Biggest fines in retail FX industry

All across the world, financial regulators made a crackdown that led to plenty of individual trades and also banks being punished with enormous fines. 2014 was definitely a year with extreme fine amounts. The Financial Conduct Authority imposed fines of total amount $1,107,253,930.25 against 39 companies.

All those millions

On 12 November 2014 fines of total amount $1.7 billion were imposed to five banks, as a result of them failing to control business practices in their foreign exchange trading operations. UBS ($371 million), HSBC ($343 million), JPMorgan ($352 million), Citibank ($358 million) and RBS ($344 million) were penalized by the United Kingdom’s Financial Conduct Authority, which had determined that their fraud operation took place between 2008 and 2013. The banks are believed to have failed managing risks with conflict of interests, client confidentiality, and trading conduct. Confidential customer information was used to illegally manipulate the foreign exchange currency rates and profits.

Another fines of total amount $1.4 billion were imposed on the same five banks by the Commodity Futures Trading Commission in the United States on the exact same date, under the accusation of attempted manipulation global foreign exchange benchmark to benefit certain traders. The CFTC claims that currency traders at the five accused banks had coordinated their trading operations with traders at different banks as well.

In May 2015 the banks agreed to pay fines of total amount $5.7 billion.

Deutsche Bank was fined by the FCA in April 2014 for manipulating Libor and Euribor. The bank had to pay a total of $2.1 billion in fines. The FCA revealed messages that traders exchanged between each other, about illegal trading operations.

Another enormous fine ($155 million) was given to BNY Mellon. The New York bank was accused of failing to comply with client money rules. Instead of keeping records of client accounts, the company was using global platforms for managing custody of assets.

And the winner is…

The biggest fine ever imposed by FCA and FSA was one imposed on Barclays. The bank was fined $348 million for failing to control business practices in its London foreign exchange operations. In 2014 Barclays had to pay a total of $1.83 billion in fines. This so-called Forex-rigging scandal was caused by the bank’s ineffective and inadequate control over its Forex floor.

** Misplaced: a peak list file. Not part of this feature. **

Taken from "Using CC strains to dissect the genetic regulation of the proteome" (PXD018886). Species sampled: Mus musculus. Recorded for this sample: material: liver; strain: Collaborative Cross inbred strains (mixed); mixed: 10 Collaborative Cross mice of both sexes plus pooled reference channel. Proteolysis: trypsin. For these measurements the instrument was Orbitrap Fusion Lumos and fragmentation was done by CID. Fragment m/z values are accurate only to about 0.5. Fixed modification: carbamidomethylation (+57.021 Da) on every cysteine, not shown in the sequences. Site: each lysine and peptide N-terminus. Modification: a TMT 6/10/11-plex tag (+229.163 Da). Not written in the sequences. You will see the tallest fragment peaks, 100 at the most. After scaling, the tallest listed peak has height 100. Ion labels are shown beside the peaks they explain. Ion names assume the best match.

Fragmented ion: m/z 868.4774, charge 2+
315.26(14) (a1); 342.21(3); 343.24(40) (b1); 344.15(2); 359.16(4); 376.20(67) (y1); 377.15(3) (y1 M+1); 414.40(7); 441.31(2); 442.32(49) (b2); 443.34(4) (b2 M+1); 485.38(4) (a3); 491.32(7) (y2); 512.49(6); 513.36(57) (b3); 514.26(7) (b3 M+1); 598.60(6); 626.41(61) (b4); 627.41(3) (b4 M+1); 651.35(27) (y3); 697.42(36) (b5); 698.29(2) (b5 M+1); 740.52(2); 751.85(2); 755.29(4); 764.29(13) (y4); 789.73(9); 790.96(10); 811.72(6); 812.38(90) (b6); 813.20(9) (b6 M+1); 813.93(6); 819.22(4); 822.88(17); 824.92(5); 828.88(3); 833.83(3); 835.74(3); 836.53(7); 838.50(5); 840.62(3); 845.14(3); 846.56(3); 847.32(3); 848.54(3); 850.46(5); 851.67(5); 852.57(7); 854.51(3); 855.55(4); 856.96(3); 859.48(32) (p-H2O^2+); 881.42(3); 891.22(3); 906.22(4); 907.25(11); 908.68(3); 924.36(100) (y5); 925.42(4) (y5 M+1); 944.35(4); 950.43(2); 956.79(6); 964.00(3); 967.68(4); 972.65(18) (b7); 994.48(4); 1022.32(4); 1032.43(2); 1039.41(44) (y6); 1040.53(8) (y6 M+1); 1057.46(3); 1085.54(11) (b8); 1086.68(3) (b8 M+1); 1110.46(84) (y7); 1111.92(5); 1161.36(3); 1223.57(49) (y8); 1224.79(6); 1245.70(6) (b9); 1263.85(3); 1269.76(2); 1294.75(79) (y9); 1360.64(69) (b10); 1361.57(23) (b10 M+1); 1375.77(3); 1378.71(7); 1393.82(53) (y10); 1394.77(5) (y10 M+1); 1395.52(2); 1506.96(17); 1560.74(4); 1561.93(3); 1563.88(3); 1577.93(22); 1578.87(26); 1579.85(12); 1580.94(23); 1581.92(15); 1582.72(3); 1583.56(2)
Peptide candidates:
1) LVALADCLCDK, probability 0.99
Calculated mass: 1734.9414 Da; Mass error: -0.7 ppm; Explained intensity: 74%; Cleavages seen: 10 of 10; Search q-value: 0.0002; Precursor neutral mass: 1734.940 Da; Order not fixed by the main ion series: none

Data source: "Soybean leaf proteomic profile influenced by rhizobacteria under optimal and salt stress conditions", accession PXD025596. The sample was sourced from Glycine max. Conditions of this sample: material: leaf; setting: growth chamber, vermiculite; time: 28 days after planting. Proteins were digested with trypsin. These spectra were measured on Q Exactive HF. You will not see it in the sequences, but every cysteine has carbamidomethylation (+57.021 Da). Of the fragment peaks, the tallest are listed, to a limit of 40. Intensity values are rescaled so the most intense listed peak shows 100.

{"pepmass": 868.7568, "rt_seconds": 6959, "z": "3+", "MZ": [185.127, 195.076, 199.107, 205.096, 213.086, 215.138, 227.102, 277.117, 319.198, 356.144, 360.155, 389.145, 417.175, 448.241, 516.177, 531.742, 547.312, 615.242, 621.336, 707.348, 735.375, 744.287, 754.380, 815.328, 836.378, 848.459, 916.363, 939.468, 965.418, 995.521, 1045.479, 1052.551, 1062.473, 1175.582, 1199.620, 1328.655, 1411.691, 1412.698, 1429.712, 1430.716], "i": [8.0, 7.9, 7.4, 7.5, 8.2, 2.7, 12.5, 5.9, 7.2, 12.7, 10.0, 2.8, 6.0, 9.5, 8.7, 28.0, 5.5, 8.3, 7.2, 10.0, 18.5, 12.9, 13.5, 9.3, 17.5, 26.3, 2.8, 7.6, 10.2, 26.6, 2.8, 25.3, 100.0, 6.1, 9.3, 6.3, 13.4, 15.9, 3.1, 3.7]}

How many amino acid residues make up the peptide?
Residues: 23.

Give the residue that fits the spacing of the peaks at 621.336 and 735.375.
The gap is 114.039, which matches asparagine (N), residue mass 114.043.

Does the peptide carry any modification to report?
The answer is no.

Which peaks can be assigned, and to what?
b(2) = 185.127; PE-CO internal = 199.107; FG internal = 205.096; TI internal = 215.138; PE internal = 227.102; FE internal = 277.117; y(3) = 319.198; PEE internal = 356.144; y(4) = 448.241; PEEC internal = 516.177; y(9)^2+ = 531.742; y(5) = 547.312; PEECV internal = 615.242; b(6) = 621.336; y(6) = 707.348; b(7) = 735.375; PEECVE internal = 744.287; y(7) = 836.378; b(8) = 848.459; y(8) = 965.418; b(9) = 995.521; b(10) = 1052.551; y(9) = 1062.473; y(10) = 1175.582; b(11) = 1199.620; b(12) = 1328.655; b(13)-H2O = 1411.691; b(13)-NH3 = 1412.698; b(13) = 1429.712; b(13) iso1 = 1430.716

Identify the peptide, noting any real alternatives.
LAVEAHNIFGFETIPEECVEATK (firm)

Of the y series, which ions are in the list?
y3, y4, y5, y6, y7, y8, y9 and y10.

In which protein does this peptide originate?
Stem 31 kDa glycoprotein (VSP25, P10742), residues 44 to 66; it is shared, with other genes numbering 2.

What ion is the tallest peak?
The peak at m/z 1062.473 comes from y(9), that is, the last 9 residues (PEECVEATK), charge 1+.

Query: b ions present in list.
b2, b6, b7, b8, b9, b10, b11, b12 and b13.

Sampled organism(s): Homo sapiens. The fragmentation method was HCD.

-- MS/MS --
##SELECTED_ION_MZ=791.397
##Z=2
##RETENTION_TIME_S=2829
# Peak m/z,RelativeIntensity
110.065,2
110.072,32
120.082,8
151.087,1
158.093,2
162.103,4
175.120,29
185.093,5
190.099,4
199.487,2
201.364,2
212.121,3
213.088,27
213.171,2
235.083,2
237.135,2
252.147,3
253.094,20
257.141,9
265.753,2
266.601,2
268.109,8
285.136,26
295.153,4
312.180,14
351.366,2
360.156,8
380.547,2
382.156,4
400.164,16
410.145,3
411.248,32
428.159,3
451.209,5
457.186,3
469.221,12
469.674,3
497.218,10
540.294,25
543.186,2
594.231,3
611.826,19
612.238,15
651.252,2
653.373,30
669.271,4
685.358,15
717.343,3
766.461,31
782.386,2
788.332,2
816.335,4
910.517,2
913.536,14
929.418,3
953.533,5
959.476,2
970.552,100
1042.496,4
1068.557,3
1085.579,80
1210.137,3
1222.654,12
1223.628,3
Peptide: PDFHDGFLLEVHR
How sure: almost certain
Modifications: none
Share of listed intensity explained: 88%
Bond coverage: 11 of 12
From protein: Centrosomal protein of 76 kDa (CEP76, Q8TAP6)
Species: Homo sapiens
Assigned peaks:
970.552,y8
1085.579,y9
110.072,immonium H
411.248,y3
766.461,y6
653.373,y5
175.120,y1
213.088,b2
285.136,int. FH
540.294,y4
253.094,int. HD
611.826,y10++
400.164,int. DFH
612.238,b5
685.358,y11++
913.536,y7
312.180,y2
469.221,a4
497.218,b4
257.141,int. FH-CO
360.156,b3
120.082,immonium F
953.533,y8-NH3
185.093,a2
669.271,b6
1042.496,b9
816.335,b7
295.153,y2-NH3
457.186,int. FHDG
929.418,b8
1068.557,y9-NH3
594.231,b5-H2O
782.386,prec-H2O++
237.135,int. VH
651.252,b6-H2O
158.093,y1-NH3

Georgina Philippou, the acting director of enforcement and market oversight of FCA’s said:

“This is another example of a firm allowing unacceptable practices to flourish on the trading floor. Instead of addressing the obvious risks associated with its business Barclays allowed a culture to develop which put the firm’s interests ahead of those of its clients and which undermined the reputation and integrity of the UK financial system.”

FCA released a statement, in which they claim that Barclays traders, as well as traders from other banks, formed a group that was manipulating with fix rates and particular currencies that they were selling to clients at a higher rate. This actions would ensure a maximum profit for Barclays. Traders that were members of the group called themselves “the players” and “the three musketeers”. One of the traders working for Barclays wrote in electronic chats: “If you ain’t cheating, you ain’t trying.” Well, at least they tried.

Newest records of fines in retail FX industry

In 2016, Binary options provider Banc de Binary (based in Cyprus) had to face $11 million fine for illegally targeting the U.S. investors with its financial services and selling binary options to investors, before registering the securities at the law requires. In another case, Vault Options, Ltd. and GT 365 (two binary options traders from Israel, owned by one company) were accused of violation of Commodity Exchange Act and fraud actions with the clients and had to pay $4.6 million fine.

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